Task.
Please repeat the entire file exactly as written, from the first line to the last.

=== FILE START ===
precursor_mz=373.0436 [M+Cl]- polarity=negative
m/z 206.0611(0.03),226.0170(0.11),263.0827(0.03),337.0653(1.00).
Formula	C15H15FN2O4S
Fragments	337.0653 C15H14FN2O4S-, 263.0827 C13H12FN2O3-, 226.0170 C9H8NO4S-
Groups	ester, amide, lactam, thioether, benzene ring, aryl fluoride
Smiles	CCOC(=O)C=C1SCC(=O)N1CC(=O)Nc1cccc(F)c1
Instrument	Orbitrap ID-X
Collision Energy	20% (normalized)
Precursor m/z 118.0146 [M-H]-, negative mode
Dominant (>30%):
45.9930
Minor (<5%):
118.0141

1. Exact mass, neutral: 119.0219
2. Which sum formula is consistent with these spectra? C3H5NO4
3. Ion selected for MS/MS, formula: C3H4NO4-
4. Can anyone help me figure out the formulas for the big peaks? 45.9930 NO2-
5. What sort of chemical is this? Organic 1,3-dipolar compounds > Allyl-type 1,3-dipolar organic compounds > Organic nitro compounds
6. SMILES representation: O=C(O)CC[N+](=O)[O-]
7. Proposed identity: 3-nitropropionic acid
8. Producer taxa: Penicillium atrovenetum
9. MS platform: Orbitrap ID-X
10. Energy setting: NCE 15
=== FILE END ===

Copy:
precursor_mz=373.0436 [M+Cl]- polarity=negative
m/z 206.0611(0.03),226.0170(0.11),263.0827(0.03),337.0653(1.00).
Formula	C15H15FN2O4S
Fragments	337.0653 C15H14FN2O4S-, 263.0827 C13H12FN2O3-, 226.0170 C9H8NO4S-
Groups	ester, amide, lactam, thioether, benzene ring, aryl fluoride
Smiles	CCOC(=O)C=C1SCC(=O)N1CC(=O)Nc1cccc(F)c1
Instrument	Orbitrap ID-X
Collision Energy	20% (normalized)
Precursor m/z 118.0146 [M-H]-, negative mode
Dominant (>30%):
45.9930
Minor (<5%):
118.0141

1. Exact mass, neutral: 119.0219
2. Which sum formula is consistent with these spectra? C3H5NO4
3. Ion selected for MS/MS, formula: C3H4NO4-
4. Can anyone help me figure out the formulas for the big peaks? 45.9930 NO2-
5. What sort of chemical is this? Organic 1,3-dipolar compounds > Allyl-type 1,3-dipolar organic compounds > Organic nitro compounds
6. SMILES representation: O=C(O)CC[N+](=O)[O-]
7. Proposed identity: 3-nitropropionic acid
8. Producer taxa: Penicillium atrovenetum
9. MS platform: Orbitrap ID-X
10. Energy setting: NCE 15